Ambulatory Blood Pressure and Adherence Monitoring: Diagnosing Pseudoresistant Hypertension.

Détails

ID Serval
serval:BIB_1E0D6D5B09C9
Type
Article: article d'un périodique ou d'un magazine.
Sous-type
Synthèse (review): revue aussi complète que possible des connaissances sur un sujet, rédigée à partir de l'analyse exhaustive des travaux publiés.
Collection
Publications
Titre
Ambulatory Blood Pressure and Adherence Monitoring: Diagnosing Pseudoresistant Hypertension.
Périodique
Seminars in Nephrology
Auteur(s)
Burnier M., Wuerzner G.
ISSN
1558-4488 (Electronic)
ISSN-L
0270-9295
Statut éditorial
Publié
Date de publication
2014
Peer-reviewed
Oui
Volume
34
Numéro
5
Pages
498-505
Langue
anglais
Notes
Document Type: Review
Résumé
A small proportion of the treated hypertensive population consistently has a blood pressure greater than 140/90 mm Hg despite a triple therapy including a diuretic, a calcium channel blocker, and a blocker of the renin-angiotensin system. According to guidelines, these patients have so-called resistant hypertension. The prevalence of this clinical condition is higher in tertiary than primary care centers and often is associated with chronic kidney disease, diabetes, obesity, and sleep apnea syndrome. Exclusion of pseudoresistant hypertension using ambulatory or home blood pressure monitoring is a crucial step in the investigation of patients with resistant hypertension. Thus, among the multiple factors to consider when investigating patients with resistant hypertension, ambulatory blood pressure monitoring should be performed very early. Among other factors to consider, physicians should investigate patient adherence to therapy, assess the adequacy of treatment, exclude interfering factors, and, finally, look for secondary forms of hypertension. Poor adherence to therapy accounts for 30% to 50% of cases of resistance to therapy depending on the methodology used to diagnose adherence problems. This review discusses the clinical factors implicated in the pathogenesis of resistant hypertension with a particular emphasis on pseudoresistance, drug adherence, and the use of ambulatory blood pressure monitoring for the diagnosis and management of resistant hypertension.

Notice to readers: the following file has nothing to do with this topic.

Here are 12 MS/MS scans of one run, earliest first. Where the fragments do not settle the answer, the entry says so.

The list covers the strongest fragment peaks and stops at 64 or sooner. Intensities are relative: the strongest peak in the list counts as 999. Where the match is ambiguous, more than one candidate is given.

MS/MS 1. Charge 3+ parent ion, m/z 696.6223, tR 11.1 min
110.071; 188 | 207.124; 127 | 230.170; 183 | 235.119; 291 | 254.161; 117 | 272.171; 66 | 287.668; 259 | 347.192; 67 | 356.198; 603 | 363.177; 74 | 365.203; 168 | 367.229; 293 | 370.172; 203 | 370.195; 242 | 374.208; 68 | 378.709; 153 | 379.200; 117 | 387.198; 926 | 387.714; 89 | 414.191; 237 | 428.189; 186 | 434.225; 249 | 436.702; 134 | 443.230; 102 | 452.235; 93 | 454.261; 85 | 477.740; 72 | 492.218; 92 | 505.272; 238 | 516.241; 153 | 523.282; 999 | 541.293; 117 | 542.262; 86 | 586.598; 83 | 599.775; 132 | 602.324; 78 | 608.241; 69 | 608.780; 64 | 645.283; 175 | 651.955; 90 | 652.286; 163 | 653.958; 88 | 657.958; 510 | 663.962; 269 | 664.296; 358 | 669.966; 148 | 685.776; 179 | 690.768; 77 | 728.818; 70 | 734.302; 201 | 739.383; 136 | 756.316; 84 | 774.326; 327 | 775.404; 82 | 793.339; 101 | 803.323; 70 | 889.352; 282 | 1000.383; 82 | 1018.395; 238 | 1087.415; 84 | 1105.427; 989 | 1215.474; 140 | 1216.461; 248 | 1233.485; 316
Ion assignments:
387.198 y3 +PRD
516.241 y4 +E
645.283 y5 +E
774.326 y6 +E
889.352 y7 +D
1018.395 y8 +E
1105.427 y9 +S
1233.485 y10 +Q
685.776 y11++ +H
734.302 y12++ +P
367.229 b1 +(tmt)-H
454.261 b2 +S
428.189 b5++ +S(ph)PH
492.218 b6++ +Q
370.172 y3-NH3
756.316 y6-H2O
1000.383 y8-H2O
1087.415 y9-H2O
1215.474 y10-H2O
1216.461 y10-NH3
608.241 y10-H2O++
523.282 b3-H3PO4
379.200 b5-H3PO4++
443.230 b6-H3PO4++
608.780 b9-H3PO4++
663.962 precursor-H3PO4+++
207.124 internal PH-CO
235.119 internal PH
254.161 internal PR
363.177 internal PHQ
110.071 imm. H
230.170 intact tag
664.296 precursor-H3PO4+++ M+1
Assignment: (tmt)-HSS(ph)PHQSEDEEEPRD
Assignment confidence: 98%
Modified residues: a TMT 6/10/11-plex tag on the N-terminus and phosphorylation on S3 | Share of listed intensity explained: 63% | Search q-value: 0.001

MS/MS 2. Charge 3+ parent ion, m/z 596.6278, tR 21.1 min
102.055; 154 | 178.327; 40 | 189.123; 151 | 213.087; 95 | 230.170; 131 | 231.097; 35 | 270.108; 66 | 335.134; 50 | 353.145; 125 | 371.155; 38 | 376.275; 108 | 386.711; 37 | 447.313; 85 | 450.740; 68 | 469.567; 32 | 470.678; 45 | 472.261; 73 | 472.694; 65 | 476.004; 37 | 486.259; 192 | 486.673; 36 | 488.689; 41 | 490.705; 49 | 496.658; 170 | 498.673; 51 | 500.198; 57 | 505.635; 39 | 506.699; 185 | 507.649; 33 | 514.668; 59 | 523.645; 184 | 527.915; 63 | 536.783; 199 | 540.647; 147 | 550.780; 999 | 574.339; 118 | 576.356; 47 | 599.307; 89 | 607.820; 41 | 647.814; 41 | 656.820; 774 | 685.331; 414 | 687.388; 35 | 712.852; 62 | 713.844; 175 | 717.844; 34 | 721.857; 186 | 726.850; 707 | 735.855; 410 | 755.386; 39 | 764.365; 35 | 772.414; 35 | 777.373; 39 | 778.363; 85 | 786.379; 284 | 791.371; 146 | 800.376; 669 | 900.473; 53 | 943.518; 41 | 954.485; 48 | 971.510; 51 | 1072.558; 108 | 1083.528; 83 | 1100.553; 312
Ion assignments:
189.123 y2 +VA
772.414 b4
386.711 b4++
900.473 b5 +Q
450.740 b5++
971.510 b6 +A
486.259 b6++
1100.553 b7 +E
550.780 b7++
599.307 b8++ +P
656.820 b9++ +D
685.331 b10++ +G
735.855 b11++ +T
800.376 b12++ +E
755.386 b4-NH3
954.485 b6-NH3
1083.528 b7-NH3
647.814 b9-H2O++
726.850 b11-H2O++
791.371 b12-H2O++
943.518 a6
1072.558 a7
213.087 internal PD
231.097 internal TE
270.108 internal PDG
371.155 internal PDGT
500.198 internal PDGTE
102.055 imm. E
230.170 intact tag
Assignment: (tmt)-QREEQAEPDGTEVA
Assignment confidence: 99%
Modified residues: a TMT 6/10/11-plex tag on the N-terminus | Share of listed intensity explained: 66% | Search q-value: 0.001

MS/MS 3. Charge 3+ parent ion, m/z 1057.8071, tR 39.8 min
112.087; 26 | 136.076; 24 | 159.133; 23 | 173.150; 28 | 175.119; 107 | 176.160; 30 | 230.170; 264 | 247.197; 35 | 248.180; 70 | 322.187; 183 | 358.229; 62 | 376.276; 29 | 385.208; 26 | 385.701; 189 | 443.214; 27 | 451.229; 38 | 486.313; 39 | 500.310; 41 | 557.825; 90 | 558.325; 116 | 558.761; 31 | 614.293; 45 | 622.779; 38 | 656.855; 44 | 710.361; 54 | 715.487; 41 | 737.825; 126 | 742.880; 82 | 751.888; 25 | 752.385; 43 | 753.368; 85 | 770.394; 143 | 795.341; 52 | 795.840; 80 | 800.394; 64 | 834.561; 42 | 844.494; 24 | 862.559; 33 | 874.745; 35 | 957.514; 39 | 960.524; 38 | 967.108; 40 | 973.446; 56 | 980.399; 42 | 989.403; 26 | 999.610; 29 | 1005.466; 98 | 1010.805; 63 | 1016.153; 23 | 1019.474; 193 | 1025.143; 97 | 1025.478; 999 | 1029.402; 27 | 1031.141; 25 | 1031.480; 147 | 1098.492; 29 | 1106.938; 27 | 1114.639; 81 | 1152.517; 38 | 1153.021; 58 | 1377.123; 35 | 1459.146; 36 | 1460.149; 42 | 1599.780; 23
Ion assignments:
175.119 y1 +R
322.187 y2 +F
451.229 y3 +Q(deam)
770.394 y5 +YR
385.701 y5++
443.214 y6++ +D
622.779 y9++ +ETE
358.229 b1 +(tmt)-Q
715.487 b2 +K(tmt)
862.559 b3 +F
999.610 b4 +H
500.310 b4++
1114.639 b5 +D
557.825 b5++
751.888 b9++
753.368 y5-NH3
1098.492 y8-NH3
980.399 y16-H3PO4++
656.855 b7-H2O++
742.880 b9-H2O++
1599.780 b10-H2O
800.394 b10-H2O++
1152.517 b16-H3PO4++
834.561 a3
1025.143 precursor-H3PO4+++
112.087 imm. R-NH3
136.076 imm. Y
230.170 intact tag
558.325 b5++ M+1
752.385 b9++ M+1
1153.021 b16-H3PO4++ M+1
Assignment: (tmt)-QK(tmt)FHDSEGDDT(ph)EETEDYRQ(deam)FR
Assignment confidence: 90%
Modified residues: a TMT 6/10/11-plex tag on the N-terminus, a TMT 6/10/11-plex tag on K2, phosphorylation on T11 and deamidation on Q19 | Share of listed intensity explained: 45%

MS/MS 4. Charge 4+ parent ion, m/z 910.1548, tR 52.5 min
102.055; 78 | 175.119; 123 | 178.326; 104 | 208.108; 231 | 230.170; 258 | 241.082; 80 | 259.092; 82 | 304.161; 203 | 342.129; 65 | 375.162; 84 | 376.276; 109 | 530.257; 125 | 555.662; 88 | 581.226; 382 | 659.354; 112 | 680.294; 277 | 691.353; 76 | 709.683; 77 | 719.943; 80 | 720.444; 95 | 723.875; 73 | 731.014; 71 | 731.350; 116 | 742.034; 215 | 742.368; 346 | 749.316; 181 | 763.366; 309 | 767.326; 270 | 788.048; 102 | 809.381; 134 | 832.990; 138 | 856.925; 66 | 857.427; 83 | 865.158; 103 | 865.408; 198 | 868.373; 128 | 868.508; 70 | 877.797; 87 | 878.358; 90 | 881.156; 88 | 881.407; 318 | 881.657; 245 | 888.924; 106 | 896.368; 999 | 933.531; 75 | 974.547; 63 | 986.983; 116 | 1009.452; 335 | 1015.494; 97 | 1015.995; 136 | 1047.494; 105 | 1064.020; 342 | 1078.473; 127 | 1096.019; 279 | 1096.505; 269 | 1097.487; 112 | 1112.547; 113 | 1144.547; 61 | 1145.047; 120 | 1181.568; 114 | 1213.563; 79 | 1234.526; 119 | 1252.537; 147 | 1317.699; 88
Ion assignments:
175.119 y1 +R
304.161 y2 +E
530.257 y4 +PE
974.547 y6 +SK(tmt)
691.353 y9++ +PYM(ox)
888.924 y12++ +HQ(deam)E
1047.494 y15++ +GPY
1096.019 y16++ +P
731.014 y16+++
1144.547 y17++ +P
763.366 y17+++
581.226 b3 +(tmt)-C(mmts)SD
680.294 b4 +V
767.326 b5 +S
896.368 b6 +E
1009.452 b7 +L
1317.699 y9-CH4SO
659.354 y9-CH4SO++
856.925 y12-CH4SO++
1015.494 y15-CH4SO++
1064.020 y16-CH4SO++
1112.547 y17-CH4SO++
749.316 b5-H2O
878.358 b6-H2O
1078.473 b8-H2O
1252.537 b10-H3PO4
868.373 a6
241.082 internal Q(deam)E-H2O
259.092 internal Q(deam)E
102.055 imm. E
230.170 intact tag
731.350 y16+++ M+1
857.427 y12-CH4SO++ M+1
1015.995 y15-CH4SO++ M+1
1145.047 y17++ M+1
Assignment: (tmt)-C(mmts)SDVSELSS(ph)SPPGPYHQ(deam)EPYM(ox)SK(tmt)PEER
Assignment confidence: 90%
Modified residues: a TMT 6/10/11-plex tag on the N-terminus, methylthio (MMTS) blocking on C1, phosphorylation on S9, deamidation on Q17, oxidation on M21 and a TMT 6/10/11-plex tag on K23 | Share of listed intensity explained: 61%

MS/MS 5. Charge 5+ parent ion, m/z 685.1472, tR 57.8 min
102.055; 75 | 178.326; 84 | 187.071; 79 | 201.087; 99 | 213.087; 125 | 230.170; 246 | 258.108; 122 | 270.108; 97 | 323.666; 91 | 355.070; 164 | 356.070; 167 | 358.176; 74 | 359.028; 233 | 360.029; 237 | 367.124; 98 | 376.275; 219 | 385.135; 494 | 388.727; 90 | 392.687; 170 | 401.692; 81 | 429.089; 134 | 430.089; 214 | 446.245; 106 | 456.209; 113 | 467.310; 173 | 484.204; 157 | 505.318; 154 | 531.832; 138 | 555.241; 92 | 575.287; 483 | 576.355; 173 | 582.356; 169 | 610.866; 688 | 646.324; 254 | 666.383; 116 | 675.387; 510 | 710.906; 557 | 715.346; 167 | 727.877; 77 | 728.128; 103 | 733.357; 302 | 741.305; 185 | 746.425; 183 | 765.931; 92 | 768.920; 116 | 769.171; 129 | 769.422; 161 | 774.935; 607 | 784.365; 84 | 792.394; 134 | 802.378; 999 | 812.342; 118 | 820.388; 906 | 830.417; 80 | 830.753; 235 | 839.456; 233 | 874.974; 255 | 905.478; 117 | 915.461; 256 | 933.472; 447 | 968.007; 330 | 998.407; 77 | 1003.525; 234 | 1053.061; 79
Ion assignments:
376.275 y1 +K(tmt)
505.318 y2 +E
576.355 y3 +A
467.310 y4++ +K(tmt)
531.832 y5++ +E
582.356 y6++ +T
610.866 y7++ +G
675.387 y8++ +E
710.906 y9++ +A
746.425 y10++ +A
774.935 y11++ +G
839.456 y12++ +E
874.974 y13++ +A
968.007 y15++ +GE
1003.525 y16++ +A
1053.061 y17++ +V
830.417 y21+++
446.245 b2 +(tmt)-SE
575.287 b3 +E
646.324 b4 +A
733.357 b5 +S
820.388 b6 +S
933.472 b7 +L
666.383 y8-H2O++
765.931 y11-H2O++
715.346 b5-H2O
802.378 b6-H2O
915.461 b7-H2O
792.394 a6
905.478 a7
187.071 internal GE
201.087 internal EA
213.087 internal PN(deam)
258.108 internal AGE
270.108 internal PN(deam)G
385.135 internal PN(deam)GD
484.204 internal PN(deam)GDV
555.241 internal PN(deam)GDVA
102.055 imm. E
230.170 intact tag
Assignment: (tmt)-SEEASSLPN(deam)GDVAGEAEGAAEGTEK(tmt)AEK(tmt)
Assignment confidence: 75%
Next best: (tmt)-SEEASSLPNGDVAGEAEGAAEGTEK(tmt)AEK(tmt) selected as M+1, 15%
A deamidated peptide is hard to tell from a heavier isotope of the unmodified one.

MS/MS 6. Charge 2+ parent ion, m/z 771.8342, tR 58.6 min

Pubmed
Web of science
Création de la notice
02/01/2015 10:38
Dernière modification de la notice
03/03/2018 14:35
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